Sometimes, movies hold surprising lessons. Just ask New Jersey’s U.S. Attorney, Paul Fishman. At an April 2016 lecture at Fairleigh Dickinson University, he reportedly noted that one of the pieces of popular culture that best captured the work of trial lawyers—albeit in an outrageous and over-the-top way—was the 1992 comedy My Cousin Vinny starring Joe Pesci and Marisa Tomei.
So in a nod to summer blockbuster season, we asked business leaders and film experts to weigh in on the best leadership movies. Here are eight movies that can teach you important leadership lessons.
McFarland, USA (2015), PG
Ken Blanchard, author of The One-Minute Manager and founder of The Ken Blanchard Companies, points to McFarland, USA for exceptional leadership lessons. Coach Jim White (Kevin Costner) must change his leadership style to get better performance out of his team. While that’s advice many leadership experts advocate, it’s easier said than done. “He learned the importance of becoming a serving leader,” Blanchard says.
The Revenant (2015), R
Former Apple marketing whiz Guy Kawasaki, now keynote speaker and author of The Art of the Start 2.0, chooses the frozen epic that delivered Leonardo DiCaprio his first Oscar. Kawasaki says there are lessons about resilience and overcoming adversity that are important to leaders. “No matter what people tell you—or your inner voice tells you—you can beat the 800-pound gorilla. Or, in this case, grizzly bear,” he says, even when it comes at great cost. He says entrepreneurship is more like the brutal challenges of this movie than it is the fairy-tale of meeting cofounders and venture capitalists, getting funding, shipping product, collecting revenue, and going public.
The Pursuit of Happyness (2006), PG-13
Babson College film professor Julie Levinson, author of The American Success Myth on Film, says that although Hollywood movies are made by corporations, throughout film history they have tended to be resolutely cynical about corporate hierarchies. One of those movies is The Pursuit of Happyness, where corporate leaders recognize the long-shot potential of Chris Gardner (Will Smith), a down-on-his-luck salesman, and give him a chance at success. Gardner endures homelessness with his young son, Christopher (Jaden Smith), with grit and determination. “We tend to love stories of strivers, and we’re less enamored of those who have arrived at the top and already achieved professional success,” she says.
Made in Dagenham (2010), R
A dramatization of a strike at an English auto plant in the late 1960s, Jane Boursaw, film critic and founder of entertainment website Reel Life with Jane, says this movie shows that leaders can be found anywhere. Rita O’Grady (Sally Hawkins) is a reluctant figure to launch a fight for equal pay, but summons the courage to rally her fellow female workers to take on the cause. “She’s not afraid to speak her mind and calls on inner strength to persevere,” Boursaw says.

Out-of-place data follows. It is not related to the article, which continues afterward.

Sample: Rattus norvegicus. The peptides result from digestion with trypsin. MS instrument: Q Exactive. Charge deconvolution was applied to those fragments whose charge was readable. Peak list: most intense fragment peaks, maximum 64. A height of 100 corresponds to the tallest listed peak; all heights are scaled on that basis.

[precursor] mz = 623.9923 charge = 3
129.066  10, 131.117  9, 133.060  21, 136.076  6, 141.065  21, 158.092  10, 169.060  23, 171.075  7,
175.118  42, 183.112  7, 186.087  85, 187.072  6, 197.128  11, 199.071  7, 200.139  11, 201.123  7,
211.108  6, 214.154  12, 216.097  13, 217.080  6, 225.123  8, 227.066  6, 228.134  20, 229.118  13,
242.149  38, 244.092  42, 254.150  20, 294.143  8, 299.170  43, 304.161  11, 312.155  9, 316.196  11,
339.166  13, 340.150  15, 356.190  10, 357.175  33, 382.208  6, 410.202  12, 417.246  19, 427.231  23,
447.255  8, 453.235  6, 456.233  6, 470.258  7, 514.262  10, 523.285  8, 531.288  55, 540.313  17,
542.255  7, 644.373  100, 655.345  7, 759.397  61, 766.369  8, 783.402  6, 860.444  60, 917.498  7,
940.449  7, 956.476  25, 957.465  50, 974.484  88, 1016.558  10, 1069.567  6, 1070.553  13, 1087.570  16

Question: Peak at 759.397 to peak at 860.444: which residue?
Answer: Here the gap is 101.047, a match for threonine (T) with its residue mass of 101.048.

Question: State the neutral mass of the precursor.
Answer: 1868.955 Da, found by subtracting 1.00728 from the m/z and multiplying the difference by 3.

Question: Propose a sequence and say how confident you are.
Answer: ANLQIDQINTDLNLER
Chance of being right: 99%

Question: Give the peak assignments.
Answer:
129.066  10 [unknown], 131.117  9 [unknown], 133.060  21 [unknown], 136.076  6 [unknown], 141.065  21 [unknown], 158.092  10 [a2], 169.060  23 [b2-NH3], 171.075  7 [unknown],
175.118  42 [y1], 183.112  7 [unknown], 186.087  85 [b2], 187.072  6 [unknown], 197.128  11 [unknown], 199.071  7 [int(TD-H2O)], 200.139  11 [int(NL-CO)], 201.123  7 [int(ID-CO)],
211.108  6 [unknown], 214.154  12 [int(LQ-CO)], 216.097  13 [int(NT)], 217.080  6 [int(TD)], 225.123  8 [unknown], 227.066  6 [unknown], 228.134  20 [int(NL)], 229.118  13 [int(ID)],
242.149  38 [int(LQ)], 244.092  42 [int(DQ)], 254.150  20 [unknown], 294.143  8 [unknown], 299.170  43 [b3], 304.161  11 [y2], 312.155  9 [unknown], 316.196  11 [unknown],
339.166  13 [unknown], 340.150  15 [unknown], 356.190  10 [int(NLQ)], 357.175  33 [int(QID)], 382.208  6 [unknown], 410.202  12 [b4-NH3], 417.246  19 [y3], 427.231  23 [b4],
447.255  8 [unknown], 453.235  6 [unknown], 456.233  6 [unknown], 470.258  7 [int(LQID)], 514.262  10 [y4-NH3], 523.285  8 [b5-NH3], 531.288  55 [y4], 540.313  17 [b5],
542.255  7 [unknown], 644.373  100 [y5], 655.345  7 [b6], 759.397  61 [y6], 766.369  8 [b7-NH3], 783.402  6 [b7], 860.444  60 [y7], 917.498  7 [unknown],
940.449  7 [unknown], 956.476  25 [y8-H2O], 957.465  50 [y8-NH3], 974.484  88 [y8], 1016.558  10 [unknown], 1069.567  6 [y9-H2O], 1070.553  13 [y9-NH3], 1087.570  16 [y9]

Pulp Fiction (1994), R
Executive coach Lars Sudmann, former CFO of Procter & Gamble Belgium, says the campy, violent action flick holds some leadership lessons. When the two main characters, Vincent Vega (John Travolta) and Jules Winnfield (Samuel L. Jackson) are in trouble, they call their boss. To their relief, he says he’s “sending the Wolf.” Winston Wolfe, a “cleaner,” comes to help solve a gruesome problem the two have. “He is a problem solver, and he remains calm under pressure and knows exactly what to do. These types of skills and qualities are especially needed in a crisis, where often the ‘headless chicken’ syndrome kicks in and everybody is running around,” Sudmann says. “The lesson is to stay calm under pressure—and surround yourself with people who can stay calm under pressure,” he adds.
The Bridge on the River Kwai (1957), PG
Producer and founding editor of the Journal of Popular Film and Television Sam Grogg says The Bridge on the River Kwai is a powerful movie about leadership. British Colonel Nicholson (Alec Guinness) confronts his captor, Colonel Saito (Sessue Hayakawa). Nicholson commands the respect of his men with confidence and sacrifice, thinking that there are “rules” that should govern behavior, in contrast with Saito’s ineffective brutality. He protects his men by rallying them to complete the Kwai bridge project, if only to realize he has done so for his enemy. “The dynamic between the two is a case study in leadership style and consequence,” he says.
Apollo 13 (1995), PG
Marjorie Brody, CEO of executive coaching firm Brody Professional Development, and author of Leadership Presence: The Influential Intangible, says her favorite leadership movie is Apollo 13. “There’s no better example of how clear and concise communication translates into effective leadership to handle a workplace crisis–even if one of the ‘offices’ was thousands of mile away in space,” she says. The heroic leadership of Jim Lovell (Tom Hanks) and NSA’s Gene Kranz (Ed Harris) dealt with real life or death decisions. Working together with their respective teams, Kranz and Lovell solve the spaceship’s problems with creative thinking and collaboration.
Kung Fu Panda 3 (2016), PG
“I took my 6-year old to see Kung Fu Panda 3, thinking it would be an $8 nap for me. I was pleasantly surprised. The whole movie is about leadership, and it was really well done,” says Ashley White, director of HR for global benchmarking nonprofit APQC. The movie imparted lessons about continuously challenging oneself to be better and the importance of having good mentors. But the most important lesson is that leaders have to lead—a message that too often gets lost in today’s organizations. When main character Po (Jack Black) is called upon to lead, he has a crisis of confidence and tries to prove to himself that he’s leadership material. “Once he ‘gets it,’ he’s on fire, and he creates an incredible team of committed, excited, and powerful pandas,” she says.